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​Author: Anonymous Middlebury College Student

            I met you at a friend’s party in high school; we didn’t know each other or go to the same school. I had been drinking but wasn’t blackout; I was in control of my faculties.

            Later that night I found myself in bed with this guy I had met earlier in the day. How did it get to this point? I wondered. You forced yourself on me and I kept saying, “Stop, please stop, this hurts…”

           At first, you pretended not to hear me, but you must have been able to because you did stop once, like maybe you were considering whether or not to take me seriously. Then you continued for a long time, it felt like a few hours but to be honest I have no idea how long it was. I started to cry and pleaded you to stop but my body felt frozen-- it hardly occurred to me to try and push you off me.   

            I woke up later the next morning and you were sound asleep next to me. I felt so disgusted with you and myself that I pretended to be asleep for the next hour until you got up and left, so that I wouldn’t have to see or speak to you.

           When I finally got out of bed, I was so sore from your forcefulness that I couldn’t walk or even sit down. That day was a nightmare. I started bleeding. My fear from the night before manifested itself through feeling nauseous and uncomfortable in my own skin.  I felt worthless, dirty, and anxious.

           In the days and weeks that followed, my anxiety, which had plagued me for years, worsened significantly and I began experiencing frequent flashbacks to that night. Things I hadn’t even remembered the next morning eventually came back to me, disjointed and confused. My memories from that night exist how I imagine memories in the sieve in Harry Potter exist, swirling around and vaguely accessible, but not particularly cohesive or chronological. They forced their way into my head at the most inopportune moments and re-traumatized me almost every day. The only way I knew how to cope with this was to just stop thinking about it, to switch off my brain when a flashback started.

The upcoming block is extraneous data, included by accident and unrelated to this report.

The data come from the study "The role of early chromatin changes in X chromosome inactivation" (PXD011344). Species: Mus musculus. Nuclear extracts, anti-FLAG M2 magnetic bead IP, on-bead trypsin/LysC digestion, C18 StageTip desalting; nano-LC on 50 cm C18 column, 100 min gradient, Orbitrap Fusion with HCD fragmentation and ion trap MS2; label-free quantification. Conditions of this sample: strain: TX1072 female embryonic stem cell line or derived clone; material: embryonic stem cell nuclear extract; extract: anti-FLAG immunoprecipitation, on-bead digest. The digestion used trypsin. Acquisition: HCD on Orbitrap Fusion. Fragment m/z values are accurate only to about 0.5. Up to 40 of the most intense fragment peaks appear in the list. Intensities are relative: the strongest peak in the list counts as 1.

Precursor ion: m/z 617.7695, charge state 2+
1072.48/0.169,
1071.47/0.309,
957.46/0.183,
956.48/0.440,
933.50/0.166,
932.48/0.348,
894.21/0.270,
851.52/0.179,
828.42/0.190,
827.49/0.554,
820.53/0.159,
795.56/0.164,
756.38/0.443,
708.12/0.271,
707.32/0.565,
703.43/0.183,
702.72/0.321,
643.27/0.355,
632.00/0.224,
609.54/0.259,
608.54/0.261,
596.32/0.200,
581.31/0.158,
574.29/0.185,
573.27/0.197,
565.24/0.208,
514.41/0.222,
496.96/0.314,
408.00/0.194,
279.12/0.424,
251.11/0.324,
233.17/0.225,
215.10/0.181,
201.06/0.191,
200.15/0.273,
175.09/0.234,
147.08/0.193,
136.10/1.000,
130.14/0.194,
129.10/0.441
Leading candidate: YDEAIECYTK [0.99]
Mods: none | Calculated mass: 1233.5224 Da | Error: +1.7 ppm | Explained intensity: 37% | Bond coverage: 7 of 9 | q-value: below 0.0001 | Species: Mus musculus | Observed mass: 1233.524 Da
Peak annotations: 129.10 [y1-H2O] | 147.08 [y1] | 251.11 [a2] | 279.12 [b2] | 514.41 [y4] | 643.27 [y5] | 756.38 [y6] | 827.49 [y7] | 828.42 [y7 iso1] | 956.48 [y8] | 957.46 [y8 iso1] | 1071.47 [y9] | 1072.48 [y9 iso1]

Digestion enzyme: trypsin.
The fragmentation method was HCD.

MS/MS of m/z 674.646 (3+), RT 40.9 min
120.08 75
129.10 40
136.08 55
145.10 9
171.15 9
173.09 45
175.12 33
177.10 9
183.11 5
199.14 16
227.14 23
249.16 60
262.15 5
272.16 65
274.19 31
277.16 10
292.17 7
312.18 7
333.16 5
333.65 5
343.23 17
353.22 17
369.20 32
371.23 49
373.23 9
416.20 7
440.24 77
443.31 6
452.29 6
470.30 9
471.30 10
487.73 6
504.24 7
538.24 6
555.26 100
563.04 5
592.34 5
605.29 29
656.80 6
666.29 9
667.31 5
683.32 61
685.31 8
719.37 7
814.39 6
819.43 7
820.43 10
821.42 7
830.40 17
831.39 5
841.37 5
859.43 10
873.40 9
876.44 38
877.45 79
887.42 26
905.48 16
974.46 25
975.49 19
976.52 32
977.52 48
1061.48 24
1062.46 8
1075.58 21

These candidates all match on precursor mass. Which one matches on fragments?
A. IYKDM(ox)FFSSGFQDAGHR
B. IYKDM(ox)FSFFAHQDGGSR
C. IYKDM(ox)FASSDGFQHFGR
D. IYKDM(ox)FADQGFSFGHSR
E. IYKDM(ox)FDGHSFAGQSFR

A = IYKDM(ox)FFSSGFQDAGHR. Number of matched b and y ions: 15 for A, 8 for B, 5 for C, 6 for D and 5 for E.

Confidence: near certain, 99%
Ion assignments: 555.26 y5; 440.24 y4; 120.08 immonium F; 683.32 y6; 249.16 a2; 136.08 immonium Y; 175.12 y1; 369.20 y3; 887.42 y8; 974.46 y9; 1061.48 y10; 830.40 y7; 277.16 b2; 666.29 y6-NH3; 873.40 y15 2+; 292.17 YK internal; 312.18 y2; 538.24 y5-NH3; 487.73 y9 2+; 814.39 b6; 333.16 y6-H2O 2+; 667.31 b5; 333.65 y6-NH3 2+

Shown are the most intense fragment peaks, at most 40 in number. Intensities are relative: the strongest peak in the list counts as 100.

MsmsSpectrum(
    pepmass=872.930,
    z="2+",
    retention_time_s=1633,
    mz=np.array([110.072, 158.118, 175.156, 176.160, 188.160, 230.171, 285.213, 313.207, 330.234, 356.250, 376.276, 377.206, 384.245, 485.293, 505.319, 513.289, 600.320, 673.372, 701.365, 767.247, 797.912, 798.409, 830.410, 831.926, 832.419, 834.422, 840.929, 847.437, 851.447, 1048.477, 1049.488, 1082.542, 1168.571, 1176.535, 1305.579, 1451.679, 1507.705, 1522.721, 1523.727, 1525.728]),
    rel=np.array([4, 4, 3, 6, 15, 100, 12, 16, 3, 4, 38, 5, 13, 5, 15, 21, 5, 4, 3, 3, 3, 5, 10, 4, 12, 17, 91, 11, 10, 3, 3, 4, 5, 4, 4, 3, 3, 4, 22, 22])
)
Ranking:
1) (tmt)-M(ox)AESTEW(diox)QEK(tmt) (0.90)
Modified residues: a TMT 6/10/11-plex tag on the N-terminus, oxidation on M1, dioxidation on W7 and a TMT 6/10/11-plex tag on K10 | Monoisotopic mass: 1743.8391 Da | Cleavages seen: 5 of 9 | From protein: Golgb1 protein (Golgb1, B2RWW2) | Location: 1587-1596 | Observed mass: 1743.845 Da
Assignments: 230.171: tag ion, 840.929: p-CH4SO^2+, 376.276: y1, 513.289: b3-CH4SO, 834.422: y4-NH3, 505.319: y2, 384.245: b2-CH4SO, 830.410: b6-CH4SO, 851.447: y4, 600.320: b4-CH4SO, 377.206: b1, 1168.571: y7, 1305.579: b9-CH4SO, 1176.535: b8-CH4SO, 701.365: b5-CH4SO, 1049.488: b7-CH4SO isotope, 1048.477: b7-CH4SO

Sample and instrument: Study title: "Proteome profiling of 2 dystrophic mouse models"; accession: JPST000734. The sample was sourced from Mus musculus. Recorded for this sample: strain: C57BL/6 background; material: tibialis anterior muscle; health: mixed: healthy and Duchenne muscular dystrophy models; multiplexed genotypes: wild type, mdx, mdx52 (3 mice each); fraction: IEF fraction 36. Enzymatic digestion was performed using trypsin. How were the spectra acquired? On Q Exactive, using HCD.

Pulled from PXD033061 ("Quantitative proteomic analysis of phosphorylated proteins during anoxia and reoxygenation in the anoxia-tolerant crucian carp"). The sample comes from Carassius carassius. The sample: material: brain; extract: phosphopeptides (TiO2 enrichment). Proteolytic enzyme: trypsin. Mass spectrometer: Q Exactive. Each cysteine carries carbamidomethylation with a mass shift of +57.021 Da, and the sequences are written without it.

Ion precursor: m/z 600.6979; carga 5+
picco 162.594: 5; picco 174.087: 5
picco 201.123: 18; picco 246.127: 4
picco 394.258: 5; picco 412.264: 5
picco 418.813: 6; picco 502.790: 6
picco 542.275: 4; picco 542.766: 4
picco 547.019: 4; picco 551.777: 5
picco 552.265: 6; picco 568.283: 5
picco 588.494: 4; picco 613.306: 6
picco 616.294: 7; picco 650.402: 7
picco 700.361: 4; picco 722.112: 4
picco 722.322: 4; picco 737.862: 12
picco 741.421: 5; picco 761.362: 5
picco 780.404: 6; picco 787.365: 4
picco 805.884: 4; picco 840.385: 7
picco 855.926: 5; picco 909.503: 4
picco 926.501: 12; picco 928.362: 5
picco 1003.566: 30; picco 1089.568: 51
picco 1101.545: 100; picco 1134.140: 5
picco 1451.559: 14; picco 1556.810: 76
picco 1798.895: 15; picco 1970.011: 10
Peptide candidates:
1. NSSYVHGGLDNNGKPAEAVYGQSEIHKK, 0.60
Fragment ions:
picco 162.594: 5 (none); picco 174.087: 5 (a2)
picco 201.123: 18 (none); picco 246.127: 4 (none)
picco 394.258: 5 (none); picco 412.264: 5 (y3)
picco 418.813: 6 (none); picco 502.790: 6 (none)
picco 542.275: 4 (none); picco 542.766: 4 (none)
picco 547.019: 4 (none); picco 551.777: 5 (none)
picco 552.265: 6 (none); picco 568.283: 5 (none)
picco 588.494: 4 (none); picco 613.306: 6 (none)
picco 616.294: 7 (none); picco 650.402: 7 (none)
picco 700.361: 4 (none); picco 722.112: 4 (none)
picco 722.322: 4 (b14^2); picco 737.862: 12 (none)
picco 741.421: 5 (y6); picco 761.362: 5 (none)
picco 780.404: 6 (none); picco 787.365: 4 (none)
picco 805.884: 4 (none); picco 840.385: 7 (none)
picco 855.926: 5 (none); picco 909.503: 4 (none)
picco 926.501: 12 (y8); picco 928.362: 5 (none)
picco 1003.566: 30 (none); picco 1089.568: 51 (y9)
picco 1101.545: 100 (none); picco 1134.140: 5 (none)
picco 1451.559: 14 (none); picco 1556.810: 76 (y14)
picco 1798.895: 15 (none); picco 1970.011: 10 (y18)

I blamed myself for the next few months. I kept thinking maybe I wanted it, I shouldn’t have started hooking up with him to begin with, I shouldn’t have allowed him to take my clothes off. And once it started, why didn’t I protest more vehemently, why didn’t I try to push him off of me or call for help? And later on, more guilt. Why didn’t I report him? Is it really rape, or am I just overreacting?

           That one was the worst. I simultaneously felt guilt for not reacting with enough anger or struggle, and for reacting with too much emotion, too much victimhood.

           I kept telling myself, it wasn’t even that bad. It could have been so much worse. It probably was just bad sex; I’m just being dramatic.

           Those little mantras I told myself to deal with it ultimately made me feel unworthy of talking about it, like it would be a huge burden to everyone I knew if I told them. I didn’t actually tell anyone until I came to Middlebury seven months later.

           I wish I could say I have come to terms with my rape and been able to move past it. I wish I felt strong enough to tell my friends and I wish I didn’t feel anxious and unsettled every time I think about it and I wish that I could dance in a dark Atwater suite without feeling your hands on my body. What helps me to keep going is knowing that you didn’t break me, and I am still here. Now I will be heard, after having been silent for so long. 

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